As more people claim alliance, black social justice leaders and scholars say it is critical for people wanting to make change to educate themselves about systemic racism.
Books and conversation are a great way to start, but movies and documentaries open windows to the challenges facing Black Americans.
"When we think about the need for watching film and television, I always tell people to enter into the space slowly because when we think about the history of television and film, many people watch movies to get away from everyday life, and they do not necessarily think of it as the first tool for education," said founding fellow at The Center for Critical Race Studies at UHD Dr. Creshema Murray.
In 2018, she published her first book, "Leadership Through The Lens: Interrogating Production, Presentation, and Power." It explores how we learn about power and injustices through TV and film.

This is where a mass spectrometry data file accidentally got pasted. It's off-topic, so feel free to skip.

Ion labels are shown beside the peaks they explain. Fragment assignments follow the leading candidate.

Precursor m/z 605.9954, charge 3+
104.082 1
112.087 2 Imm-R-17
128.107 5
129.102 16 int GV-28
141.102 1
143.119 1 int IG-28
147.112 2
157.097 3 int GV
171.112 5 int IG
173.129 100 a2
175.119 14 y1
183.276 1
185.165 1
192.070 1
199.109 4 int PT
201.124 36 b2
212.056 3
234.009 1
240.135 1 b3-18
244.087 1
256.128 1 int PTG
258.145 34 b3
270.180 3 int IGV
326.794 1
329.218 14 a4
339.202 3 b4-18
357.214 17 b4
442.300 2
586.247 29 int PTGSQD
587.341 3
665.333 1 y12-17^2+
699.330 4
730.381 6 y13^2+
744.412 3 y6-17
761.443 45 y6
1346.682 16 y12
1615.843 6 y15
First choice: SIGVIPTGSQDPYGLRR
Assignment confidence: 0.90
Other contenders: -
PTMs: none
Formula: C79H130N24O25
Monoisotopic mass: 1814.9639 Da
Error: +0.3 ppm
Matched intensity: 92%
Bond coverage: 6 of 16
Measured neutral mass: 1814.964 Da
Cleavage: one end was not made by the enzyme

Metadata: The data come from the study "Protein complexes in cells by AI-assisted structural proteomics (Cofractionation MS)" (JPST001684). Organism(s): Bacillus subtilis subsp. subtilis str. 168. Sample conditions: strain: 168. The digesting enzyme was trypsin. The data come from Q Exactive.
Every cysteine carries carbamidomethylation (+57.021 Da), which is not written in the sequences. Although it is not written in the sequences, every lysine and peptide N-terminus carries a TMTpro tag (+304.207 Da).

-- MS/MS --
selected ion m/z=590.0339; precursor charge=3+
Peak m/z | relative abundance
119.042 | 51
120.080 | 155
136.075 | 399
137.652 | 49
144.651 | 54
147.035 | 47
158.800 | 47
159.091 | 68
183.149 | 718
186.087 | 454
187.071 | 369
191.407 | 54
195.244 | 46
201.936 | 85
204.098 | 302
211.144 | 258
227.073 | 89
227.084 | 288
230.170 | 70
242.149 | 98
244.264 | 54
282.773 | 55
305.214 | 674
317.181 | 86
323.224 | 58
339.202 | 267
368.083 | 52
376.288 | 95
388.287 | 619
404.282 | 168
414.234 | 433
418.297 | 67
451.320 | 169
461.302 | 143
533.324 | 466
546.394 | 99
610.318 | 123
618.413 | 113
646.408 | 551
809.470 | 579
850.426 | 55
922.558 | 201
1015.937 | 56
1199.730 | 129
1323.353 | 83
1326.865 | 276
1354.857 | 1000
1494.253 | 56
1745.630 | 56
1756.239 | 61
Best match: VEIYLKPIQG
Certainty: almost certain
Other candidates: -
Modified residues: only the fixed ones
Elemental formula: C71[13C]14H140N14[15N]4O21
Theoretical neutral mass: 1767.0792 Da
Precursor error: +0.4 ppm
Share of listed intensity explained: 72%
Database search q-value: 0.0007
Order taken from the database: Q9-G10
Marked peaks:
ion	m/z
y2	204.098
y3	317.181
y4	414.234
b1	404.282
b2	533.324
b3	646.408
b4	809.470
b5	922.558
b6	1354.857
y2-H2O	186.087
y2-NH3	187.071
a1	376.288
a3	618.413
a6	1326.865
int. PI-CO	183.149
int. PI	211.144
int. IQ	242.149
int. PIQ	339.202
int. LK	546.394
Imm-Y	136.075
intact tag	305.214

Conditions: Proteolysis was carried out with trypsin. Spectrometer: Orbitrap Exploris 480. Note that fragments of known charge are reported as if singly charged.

"Television and film is a way for us to disconnect from what's happening in the real world but it's also a tool for us to understand," she said.
Movies like 13th, When They See Us, and Crash offer teaching moments about racial injustice in America.
"With Crash, we see the slight inequities that we experience every single day with these major instances of systematic racism. And so, it doesn't hit the watcher over the head instantly, it's more so a subtle way to show how we deal with issues of racism every day," Murray said.
She urges people serious about affecting change to think critically about the lesson taught in films like these.
"As uncomfortable as these topics may be, and as uncomfortable as it might be to see someone being murdered on film or to see someone in an unfair situation," Murray said. "It's needed for everyone, especially when we think about allyship, to understand what's happening in America, what's happening around the world, and how you can be an advocate as an ally for a change in our system."
Films to watch:
- "When They See Us"
- "Whose Streets"
- "Teach Us All"
- "Do The Right Thing"
- "Fruitvale Station"
- "12 Years A Slave "
- "I Am Not Your Negro"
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